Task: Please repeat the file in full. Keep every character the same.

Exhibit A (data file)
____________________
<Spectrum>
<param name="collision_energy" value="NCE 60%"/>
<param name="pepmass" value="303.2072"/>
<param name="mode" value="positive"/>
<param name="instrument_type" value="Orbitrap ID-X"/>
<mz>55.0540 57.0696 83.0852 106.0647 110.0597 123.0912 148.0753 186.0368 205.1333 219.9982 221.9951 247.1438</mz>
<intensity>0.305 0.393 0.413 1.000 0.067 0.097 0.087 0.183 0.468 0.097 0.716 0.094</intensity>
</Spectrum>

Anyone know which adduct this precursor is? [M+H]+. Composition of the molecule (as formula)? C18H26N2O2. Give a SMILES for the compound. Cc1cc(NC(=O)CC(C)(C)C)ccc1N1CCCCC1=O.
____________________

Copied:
<Spectrum>
<param name="collision_energy" value="NCE 60%"/>
<param name="pepmass" value="303.2072"/>
<param name="mode" value="positive"/>
<param name="instrument_type" value="Orbitrap ID-X"/>
<mz>55.0540 57.0696 83.0852 106.0647 110.0597 123.0912 148.0753 186.0368 205.1333 219.9982 221.9951 247.1438</mz>
<intensity>0.305 0.393 0.413 1.000 0.067 0.097 0.087 0.183 0.468 0.097 0.716 0.094</intensity>
</Spectrum>

Anyone know which adduct this precursor is? [M+H]+. Composition of the molecule (as formula)? C18H26N2O2. Give a SMILES for the compound. Cc1cc(NC(=O)CC(C)(C)C)ccc1N1CCCCC1=O.